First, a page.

The agency has reviewed the ruling and is weighing legal options, tax department officials said. The department has until Feb. 27 to appeal the ruling.

Medical marijuana providers paid about $24 million in gross receipt taxes during an almost three-year period, officials said. Those taxes are paid by providers but usually passed on to patients, who could see a drop in prices for medical cannabis products because of the ruling, department officials said.

Tax claims could range from several hundred thousand dollars to several million dollars depending on the producer, officials said.

In the ruling, the Court of Appeals determined medical marijuana meets the definition of a prescription drug under the state’s tax code because physicians are required to certify that patients have a qualifying condition before they can enroll in the program.



A civil rights group says JPMorgan Chase has agreed to pay $5 million to settle a class-action lawsuit filed by male employees who say they were denied additional paid parental leave between 2011 and 2017.

The settlement was announced Thursday by the American Civil Liberties Union and the national law firm Outten & Golden.

Chase employee Derek Rotondo filed an equal opportunity claim in 2017 when he tried to get 14 additional paid weeks after his son was born. He was told by Chase that while mothers are eligible for 16 weeks as primary caregivers, non-primary caregivers were only eligible for two weeks.

Chase adopted a gender neutral policy after Rotondo made his claim.

A Chase spokesman welcomed the agreement and thanked Rotondo for raising the issue.


The U.S. solicitor general's office has recommended that the U.S. Supreme Court not hear the appeal of two convicted defendants in the "Bridgegate" case, nudging the four-year legal saga of New Jersey's most famous traffic jam toward a conclusion.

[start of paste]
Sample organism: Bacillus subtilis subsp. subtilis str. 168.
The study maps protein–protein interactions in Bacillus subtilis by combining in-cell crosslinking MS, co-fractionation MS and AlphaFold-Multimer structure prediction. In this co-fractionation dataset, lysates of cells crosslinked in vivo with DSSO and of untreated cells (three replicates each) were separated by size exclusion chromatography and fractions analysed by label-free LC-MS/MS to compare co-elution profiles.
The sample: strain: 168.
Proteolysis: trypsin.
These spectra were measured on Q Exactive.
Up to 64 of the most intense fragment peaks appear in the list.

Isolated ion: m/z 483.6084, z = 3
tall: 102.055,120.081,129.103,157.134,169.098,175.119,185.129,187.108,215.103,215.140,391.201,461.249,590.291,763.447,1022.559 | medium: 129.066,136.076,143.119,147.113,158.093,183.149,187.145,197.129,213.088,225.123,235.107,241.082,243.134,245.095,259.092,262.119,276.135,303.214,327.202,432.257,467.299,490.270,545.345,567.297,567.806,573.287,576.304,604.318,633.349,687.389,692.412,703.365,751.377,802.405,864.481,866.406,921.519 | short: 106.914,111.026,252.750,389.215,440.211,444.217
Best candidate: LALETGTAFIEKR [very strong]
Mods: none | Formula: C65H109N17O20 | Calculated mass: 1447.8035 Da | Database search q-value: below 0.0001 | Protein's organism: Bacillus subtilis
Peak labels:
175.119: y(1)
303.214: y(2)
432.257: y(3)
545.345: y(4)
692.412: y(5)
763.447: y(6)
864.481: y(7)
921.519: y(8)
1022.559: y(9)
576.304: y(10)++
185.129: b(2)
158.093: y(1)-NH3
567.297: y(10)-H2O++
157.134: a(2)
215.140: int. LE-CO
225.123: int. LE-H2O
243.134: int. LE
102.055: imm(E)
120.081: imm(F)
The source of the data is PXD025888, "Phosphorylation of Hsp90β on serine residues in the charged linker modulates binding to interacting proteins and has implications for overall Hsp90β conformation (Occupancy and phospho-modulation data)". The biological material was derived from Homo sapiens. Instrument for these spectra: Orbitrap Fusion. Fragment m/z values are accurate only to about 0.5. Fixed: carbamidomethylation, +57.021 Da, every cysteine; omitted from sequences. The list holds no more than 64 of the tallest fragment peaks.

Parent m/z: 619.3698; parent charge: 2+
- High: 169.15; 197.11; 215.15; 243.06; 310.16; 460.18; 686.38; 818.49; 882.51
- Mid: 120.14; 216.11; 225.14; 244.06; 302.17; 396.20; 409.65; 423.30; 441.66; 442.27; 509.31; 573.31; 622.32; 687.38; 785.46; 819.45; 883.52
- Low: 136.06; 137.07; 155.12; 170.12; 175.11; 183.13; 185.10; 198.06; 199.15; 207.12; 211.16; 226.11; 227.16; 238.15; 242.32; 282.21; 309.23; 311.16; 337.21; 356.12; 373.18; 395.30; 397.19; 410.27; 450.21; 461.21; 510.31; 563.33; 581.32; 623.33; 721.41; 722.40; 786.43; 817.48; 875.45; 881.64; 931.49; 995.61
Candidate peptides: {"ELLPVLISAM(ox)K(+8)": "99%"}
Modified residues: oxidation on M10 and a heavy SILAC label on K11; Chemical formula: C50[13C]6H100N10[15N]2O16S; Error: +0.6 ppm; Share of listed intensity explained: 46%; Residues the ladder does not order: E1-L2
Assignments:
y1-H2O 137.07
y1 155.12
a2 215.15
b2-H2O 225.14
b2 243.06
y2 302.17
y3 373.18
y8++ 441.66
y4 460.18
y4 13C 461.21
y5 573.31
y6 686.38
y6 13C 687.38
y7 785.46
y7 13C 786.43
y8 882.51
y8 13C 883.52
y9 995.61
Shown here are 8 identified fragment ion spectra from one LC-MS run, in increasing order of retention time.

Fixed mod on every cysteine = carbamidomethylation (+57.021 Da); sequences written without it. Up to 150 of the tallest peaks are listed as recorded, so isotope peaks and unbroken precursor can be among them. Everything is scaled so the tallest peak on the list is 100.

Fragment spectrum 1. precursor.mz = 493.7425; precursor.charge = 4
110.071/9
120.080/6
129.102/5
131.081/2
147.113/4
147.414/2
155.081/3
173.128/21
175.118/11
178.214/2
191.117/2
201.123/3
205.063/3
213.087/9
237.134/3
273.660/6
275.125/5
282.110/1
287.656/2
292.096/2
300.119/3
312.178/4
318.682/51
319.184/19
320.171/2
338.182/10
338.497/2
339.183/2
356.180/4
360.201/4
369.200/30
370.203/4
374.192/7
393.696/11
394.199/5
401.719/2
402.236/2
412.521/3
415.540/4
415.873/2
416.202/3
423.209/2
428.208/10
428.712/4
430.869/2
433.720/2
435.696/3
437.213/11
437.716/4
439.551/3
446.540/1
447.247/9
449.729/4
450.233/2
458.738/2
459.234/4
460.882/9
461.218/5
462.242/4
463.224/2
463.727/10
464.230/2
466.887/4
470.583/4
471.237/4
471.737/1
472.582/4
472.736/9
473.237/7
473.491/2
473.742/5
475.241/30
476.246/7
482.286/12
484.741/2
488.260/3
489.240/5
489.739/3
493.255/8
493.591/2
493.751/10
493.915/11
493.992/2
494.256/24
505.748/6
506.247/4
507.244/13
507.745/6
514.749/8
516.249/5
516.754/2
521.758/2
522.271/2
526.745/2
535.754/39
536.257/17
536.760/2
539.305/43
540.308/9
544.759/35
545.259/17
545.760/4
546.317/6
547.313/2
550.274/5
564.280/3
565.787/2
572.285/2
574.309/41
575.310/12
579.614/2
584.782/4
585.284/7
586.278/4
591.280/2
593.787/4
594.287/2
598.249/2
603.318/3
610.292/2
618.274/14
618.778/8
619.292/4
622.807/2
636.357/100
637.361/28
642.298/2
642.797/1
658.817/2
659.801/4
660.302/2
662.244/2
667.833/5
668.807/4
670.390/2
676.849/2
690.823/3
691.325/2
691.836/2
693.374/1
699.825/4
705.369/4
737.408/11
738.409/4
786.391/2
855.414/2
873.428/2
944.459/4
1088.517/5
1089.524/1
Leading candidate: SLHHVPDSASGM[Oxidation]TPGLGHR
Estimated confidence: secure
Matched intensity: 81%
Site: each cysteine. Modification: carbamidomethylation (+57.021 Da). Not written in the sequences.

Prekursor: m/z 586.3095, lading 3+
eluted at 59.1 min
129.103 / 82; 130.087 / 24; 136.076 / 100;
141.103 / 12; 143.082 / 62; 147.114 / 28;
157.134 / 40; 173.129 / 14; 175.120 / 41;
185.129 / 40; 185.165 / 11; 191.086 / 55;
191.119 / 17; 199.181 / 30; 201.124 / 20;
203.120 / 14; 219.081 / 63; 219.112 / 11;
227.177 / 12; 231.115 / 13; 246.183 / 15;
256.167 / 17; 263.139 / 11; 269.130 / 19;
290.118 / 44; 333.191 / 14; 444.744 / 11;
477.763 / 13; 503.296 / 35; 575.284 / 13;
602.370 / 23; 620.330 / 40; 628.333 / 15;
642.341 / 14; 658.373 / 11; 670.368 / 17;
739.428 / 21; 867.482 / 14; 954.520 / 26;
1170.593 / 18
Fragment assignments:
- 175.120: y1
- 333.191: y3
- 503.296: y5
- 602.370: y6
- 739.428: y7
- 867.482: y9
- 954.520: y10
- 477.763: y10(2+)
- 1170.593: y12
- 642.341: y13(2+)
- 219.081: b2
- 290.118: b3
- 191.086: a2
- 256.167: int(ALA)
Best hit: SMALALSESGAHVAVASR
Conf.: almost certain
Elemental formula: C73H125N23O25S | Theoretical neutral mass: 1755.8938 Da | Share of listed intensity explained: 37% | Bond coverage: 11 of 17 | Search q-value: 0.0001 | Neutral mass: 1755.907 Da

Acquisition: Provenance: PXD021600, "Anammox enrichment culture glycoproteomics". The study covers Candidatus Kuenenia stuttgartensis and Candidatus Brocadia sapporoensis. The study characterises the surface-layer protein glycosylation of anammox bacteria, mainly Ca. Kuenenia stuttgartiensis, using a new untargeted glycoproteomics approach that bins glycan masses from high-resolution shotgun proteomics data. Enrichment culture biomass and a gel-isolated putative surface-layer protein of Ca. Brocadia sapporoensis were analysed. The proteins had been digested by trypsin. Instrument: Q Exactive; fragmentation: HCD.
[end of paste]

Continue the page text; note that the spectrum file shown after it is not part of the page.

"Further review is not warranted," the brief filed late Wednesday said. The Supreme Court is expected to decide whether to hear the case by the end of its term next month.

Bridget Kelly and Bill Baroni want the court to hear the appeal of their 2016 convictions for causing gridlock near the George Washington Bridge to punish a mayor for not endorsing their boss, former Republican Gov. Chris Christie.

Christie wasn't charged, but the revelations from the scandal and conflicting accounts of when he knew about the plot combined to sabotage his 2016 presidential aspirations.

Kelly, Christie's former deputy chief of staff at the time of the 2013 lane realignments in the town of Fort Lee, and Baroni, deputy executive director of the Port Authority of New York and New Jersey, had their sentences reduced this spring after a federal appeals court tossed some convictions last fall. Kelly petitioned the Supreme Court to consider the rest of the convictions, and Baroni joined in the appeal.

They argued that while their actions may have been ethically questionable, they weren't illegal because neither derived personal benefit, and the Port Authority, which operated the bridge, wasn't deprived of tangible benefits as a result of the scheme.


The Supreme Court has agreed to review the settlement of a class action lawsuit involving Google, where the settlement agreement largely directed money to organizations rather than search engine users.

The court agreed Monday to take the case. The lawsuit involves Google users who sued saying Google violated privacy rights by disclosing to websites the search terms users entered to get there.

Google agreed to an $8.5 million settlement. Attorneys were awarded about $2 million. Most of the remaining money was allocated to six groups that agreed to use the money to promote privacy protection on the internet. The groups included AARP, Carnegie Mellon University and centers associated with Harvard, the Illinois Institute of Technology and Stanford.




A South Korean court sentenced the former head of Oxy Reckitt Benckiser to seven years in prison Friday after the company's disinfectant for humidifiers killed scores of people and left hundreds with permanent lung damage.

The Seoul Central District Court ruled that Shin Hyun-woo, Oxy chief from 1991-2005, was guilty of accidental homicide and falsely advertising the deadly product as being safe even for children. Seven years is the maximum prison term the court could issue.

Choi Chang-young, chief judge of the case, said the disaster could have been prevented if Shin and others in the company, a subsidiary of British consumer goods company Reckitt Benckiser Group Plc, had tried to ensure the chemicals' safety.